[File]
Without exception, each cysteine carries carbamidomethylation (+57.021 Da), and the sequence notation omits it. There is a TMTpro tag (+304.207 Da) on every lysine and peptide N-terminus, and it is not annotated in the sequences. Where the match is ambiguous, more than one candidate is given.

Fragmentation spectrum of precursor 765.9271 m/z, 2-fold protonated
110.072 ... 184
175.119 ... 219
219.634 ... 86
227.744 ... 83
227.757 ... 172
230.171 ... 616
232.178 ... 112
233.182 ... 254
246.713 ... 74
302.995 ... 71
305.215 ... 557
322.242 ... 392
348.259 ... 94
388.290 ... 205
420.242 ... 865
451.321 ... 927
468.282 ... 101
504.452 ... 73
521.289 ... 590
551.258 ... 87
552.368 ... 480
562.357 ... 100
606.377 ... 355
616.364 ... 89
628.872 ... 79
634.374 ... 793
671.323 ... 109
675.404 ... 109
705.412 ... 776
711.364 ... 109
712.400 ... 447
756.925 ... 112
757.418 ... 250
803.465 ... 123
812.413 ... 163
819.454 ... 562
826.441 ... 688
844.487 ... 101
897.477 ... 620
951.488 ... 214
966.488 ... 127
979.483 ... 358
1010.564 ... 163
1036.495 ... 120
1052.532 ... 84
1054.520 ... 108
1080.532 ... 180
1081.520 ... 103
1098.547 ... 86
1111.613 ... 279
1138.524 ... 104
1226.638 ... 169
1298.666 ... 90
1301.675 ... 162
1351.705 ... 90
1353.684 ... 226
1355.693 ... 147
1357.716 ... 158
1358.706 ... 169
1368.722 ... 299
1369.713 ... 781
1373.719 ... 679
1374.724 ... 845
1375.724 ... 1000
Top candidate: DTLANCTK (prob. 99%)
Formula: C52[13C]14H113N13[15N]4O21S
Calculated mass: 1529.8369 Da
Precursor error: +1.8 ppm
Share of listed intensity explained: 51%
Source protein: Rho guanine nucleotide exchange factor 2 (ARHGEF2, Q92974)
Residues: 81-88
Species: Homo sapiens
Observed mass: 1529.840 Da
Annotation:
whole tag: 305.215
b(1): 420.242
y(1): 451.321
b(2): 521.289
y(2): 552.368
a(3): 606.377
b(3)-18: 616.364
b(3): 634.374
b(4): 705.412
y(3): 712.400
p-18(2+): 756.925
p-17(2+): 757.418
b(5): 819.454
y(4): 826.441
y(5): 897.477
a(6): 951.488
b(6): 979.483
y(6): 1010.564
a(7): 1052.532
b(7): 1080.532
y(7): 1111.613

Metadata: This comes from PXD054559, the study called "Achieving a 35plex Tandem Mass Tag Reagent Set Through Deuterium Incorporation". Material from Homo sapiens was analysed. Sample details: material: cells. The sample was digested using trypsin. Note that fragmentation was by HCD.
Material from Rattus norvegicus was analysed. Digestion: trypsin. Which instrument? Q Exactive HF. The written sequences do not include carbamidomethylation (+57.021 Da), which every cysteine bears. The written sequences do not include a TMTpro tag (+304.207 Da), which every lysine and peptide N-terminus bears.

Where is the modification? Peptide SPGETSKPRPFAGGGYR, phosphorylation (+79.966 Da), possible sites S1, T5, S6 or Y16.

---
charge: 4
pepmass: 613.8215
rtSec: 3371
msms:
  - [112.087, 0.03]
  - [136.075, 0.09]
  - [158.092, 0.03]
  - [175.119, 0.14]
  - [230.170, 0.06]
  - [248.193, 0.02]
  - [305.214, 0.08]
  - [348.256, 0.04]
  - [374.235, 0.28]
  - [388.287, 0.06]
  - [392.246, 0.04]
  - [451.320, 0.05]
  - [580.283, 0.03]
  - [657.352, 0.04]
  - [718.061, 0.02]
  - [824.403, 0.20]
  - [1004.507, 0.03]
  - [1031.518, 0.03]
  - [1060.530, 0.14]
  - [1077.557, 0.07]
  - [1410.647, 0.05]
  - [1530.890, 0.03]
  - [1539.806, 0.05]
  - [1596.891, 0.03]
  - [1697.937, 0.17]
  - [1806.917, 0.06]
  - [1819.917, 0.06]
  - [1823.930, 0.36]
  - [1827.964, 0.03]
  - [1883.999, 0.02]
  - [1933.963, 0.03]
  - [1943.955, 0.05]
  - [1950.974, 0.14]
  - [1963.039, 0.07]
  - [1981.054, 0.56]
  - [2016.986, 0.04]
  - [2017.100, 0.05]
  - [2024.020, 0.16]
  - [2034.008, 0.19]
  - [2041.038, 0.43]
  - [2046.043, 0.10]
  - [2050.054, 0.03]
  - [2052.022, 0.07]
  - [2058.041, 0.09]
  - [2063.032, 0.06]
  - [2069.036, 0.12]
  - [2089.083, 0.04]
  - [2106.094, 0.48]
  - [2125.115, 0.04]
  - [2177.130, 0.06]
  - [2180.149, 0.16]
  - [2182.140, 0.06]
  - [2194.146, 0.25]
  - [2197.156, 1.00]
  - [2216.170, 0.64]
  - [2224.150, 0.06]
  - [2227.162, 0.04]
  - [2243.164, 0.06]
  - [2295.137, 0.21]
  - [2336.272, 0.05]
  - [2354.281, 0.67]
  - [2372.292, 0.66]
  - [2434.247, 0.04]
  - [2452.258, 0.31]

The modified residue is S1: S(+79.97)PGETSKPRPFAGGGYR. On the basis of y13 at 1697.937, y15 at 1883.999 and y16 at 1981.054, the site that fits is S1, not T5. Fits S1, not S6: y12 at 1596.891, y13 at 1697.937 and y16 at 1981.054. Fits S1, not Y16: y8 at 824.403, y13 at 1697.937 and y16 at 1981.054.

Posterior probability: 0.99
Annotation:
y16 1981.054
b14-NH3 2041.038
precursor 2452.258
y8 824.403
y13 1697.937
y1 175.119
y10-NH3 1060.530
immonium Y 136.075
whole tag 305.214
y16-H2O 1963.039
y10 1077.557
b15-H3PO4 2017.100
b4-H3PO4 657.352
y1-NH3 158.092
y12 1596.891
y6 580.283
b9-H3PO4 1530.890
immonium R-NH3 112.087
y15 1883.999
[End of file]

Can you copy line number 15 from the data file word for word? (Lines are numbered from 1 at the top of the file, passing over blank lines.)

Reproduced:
348.259 ... 94